It seems everybody enjoys live music events these days. Everyone I know is either Tweeting from their seat at a gig or telling everyone who’ll listen on Facebook about how amazing Take That were last night or that they’re going to see so and so and were lucky enough to get front block tickets. And yes sometimes I feel a bit envious that one of my friends managed to not only get a ticket for a desirable gig but to be within touching distance of the artist too!

It’s a big business live music. You have the die-hard fans that try to go to every gig their idol is performing or the once every so often folk who just fancy a night out and will attend a gig because it’s local and there’s nowt on the telly. Whatever your reason for going to a gig there’s often a scramble for tickets and these days it all depends on how fast your finger is on the computer keyboard .Or in the case of purchasing tickets from Ticketmaster whether your eyes are good enough to read and understand the Captcha you also have to punch in to prove you’re human. I’m (only) 44 and the Captcha has been my downfall a few times in regards to a successful speedy purchase!

That aside there can be no bigger frustration than knowing that you have the fastest fingers on the planet as you get through to choose the quantity of tickets you need, have chosen Best Available from the drop down and mastered the Captcha first time in exactly 10 seconds flat after the tickets have gone ‘live’ only to be faced with a screen telling you ‘sorry all tickets have sold out’.

Sold out???? How? How can they be sold out? I mean I was quick, really quick. So quick that if ordering tickets online was an Olympic sport I would’ve surely won gold the speed my little digits were typing at. But no, after retrying for the next half hour you realise that you’ve been unsuccessful and best to admit defeat gracefully and come away from the computer. It’s all over. Adrenalin rush gone, disappointment sets in.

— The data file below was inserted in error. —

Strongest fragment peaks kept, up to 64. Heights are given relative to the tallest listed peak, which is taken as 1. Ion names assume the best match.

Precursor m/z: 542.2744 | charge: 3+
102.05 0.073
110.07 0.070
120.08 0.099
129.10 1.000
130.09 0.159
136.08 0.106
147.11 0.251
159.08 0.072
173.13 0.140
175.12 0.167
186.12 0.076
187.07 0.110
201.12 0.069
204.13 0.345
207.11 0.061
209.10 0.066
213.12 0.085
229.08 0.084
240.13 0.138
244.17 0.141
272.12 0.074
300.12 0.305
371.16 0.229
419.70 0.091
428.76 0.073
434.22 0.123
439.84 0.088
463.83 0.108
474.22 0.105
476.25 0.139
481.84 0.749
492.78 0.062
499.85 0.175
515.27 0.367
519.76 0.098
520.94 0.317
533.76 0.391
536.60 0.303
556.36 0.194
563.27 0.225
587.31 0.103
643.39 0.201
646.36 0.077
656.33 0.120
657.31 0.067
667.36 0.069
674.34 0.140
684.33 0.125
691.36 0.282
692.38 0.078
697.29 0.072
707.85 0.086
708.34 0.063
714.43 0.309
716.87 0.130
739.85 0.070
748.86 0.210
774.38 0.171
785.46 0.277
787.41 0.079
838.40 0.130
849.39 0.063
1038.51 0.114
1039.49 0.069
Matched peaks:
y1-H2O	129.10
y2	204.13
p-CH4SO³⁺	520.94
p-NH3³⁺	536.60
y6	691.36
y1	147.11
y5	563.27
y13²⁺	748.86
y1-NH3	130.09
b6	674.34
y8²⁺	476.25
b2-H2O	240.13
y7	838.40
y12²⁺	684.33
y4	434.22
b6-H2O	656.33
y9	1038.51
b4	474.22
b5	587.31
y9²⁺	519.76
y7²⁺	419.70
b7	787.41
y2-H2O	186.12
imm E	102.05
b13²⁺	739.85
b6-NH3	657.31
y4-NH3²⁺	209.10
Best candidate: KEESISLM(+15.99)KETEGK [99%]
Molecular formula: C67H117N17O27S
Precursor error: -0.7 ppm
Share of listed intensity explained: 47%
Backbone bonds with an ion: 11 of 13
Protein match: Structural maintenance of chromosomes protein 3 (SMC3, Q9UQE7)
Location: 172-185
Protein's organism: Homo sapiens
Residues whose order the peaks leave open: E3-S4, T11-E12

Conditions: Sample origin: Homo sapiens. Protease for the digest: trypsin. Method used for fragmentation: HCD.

Now disappointment I can deal with. It’s the anger and frustration that follows I find hard to take when I see that a number of tickets for the gig I wanted to attend are now listed on various fan to fan ‘ticket exchange’ websites for vastly inflated prices. I’m not talking one or two tickets here. Over these numerous ‘ticket exchange’ websites out there I’m talking hundreds of tickets. Infact there’s so many tickets for sale that it makes me wonder if any of the fortunate souls who were lucky enough to get through with their very fast fingers and purchase a ticket at face value will be attending the gig or did they just hop, skip and jump over to Seatwave, Viagogo or Get Me In and list their £40 face value ticket for anything between £149 and £699. Yes £699. That was not a typo!!!!

Or could it be that the tickets were already sat waiting on these fan to fan ‘ticket exchange’ websites without ever being available on the regular ticket selling sites that we all rush to upon the announcement of a gig we long to attend? I have no idea but I do know that these rip off ticket sites need to be looked at and something needs to be done to help us poor music lovers being priced out of watching live music. The booking fee alone will take your breath away. Someone somewhere is profiting but the vast majority of us are losing out!

Manchester